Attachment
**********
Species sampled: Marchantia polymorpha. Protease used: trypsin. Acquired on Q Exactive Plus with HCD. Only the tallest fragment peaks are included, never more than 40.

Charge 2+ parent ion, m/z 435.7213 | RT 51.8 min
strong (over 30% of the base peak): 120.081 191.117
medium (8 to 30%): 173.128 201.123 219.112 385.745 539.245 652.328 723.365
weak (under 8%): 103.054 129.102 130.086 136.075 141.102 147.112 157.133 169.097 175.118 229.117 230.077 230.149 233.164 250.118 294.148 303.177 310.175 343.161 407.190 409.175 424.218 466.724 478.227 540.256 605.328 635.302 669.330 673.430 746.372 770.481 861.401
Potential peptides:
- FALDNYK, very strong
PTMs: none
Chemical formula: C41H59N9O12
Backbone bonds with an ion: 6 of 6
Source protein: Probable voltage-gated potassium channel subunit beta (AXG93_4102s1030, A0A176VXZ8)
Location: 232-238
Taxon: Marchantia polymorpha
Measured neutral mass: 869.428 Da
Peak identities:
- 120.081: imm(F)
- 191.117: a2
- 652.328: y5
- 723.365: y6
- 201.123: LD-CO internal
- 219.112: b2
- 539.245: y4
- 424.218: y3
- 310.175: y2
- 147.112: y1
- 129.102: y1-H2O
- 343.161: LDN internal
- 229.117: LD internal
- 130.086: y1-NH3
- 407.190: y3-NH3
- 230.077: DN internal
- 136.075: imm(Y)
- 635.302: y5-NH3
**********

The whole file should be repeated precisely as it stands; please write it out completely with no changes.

Species sampled: Marchantia polymorpha. Protease used: trypsin. Acquired on Q Exactive Plus with HCD. Only the tallest fragment peaks are included, never more than 40.

Charge 2+ parent ion, m/z 435.7213 | RT 51.8 min
strong (over 30% of the base peak): 120.081 191.117
medium (8 to 30%): 173.128 201.123 219.112 385.745 539.245 652.328 723.365
weak (under 8%): 103.054 129.102 130.086 136.075 141.102 147.112 157.133 169.097 175.118 229.117 230.077 230.149 233.164 250.118 294.148 303.177 310.175 343.161 407.190 409.175 424.218 466.724 478.227 540.256 605.328 635.302 669.330 673.430 746.372 770.481 861.401
Potential peptides:
- FALDNYK, very strong
PTMs: none
Chemical formula: C41H59N9O12
Backbone bonds with an ion: 6 of 6
Source protein: Probable voltage-gated potassium channel subunit beta (AXG93_4102s1030, A0A176VXZ8)
Location: 232-238
Taxon: Marchantia polymorpha
Measured neutral mass: 869.428 Da
Peak identities:
- 120.081: imm(F)
- 191.117: a2
- 652.328: y5
- 723.365: y6
- 201.123: LD-CO internal
- 219.112: b2
- 539.245: y4
- 424.218: y3
- 310.175: y2
- 147.112: y1
- 129.102: y1-H2O
- 343.161: LDN internal
- 229.117: LD internal
- 130.086: y1-NH3
- 407.190: y3-NH3
- 230.077: DN internal
- 136.075: imm(Y)
- 635.302: y5-NH3